The saga of whether TikTok will remain operational in the U.S. continues with the Trump administration announcing a Sept. 20 shutdown.
In an official statement released Friday, Sept. 18, the U.S. Commerce Department said it will prohibit all U.S. business transactions involving the Chinese short video platform TikTok and social media/mobile payment app WeChat.
This would effectively make it illegal for any U.S. company to distribute or provide updates for either app, but existing U.S. users at that time would still have access to their most recently downloaded version. Payment and money transfers would not be available via WeChat in the U.S., however. If the Trump administration does not approve a deal for an American company to take over TikTok’s U.S. business by Thursday, Nov. 12, it will become completely banned and inaccessible within the U.S.
In a brief statement released Sept. 14, Oracle confirmed it had reached an agreement with that would see Oracle become the “trusted technology partner” of TikTok in the U.S., but not become the outright owner of its U.S. business. Walmart, which had been a minority investor in a previously rejected TikTok purchase offer from Microsoft, said it was continuing discussions with the social platform and has been mentioned in media reports as a possible participant in the Oracle deal.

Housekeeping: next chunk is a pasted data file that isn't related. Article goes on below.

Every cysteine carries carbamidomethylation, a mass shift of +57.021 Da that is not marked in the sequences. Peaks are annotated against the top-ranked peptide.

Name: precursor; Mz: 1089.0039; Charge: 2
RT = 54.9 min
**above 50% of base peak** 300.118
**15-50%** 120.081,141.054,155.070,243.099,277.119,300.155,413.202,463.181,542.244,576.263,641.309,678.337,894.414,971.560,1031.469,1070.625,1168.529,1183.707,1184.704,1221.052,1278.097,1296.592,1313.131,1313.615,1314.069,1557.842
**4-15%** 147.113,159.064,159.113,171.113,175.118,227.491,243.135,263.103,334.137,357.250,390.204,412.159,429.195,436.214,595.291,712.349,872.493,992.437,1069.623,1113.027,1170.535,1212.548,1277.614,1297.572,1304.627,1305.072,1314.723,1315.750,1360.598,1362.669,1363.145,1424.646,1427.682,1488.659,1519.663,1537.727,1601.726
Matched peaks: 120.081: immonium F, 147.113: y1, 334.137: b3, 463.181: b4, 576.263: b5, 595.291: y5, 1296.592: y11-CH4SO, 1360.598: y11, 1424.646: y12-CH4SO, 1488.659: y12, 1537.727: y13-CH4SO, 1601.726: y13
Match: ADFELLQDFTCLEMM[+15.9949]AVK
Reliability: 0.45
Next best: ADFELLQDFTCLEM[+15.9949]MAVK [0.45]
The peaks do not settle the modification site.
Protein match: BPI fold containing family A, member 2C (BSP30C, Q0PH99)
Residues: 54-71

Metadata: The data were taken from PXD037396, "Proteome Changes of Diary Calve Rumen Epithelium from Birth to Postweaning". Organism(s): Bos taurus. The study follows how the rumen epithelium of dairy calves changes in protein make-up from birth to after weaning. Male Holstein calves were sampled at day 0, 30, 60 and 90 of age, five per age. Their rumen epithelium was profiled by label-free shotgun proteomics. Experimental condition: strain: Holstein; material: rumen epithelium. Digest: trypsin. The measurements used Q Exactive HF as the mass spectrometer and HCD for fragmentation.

As recently as Wednesday, Sept. 16, the South China Morning Post reported TikTok was willing to give U.S. companies, including Oracle and Walmart, combined 60% ownership of a new company called TikTok Global that would control its U.S. operations. Oracle would reportedly receive a 20% stake in that deal, which the Trump administration has essentially rejected with its impending ban.
In another interesting development, Instagram head Adam Mosseri tweeted, “I’ve said this before, but a US TikTok ban would be quite bad for Instagram, Facebook, and the internet more broadly.” Mosseri tweeted this statement despite the fact Instagram recently unveiled a TikTok-like feature called Reels, and could potentially benefit from a TikTok ban. Forbes reports that TikTok is considering Instagram co-founder Kevin Systrom, who left Instagram parent company Facebook in 2018, to take its vacant CEO position.
The U.S. government has publicly stated it is concerned about links between TikTok and WeChat and the Chinese Communist Party. “At the president’s direction, we have taken significant action to combat China’s malicious collection of American citizens’ personal data, while promoting our national values, democratic rules-based norms, and aggressive enforcement of U.S. laws and regulations,” said Wilbur Ross, secretary of the U.S. Department of Commerce.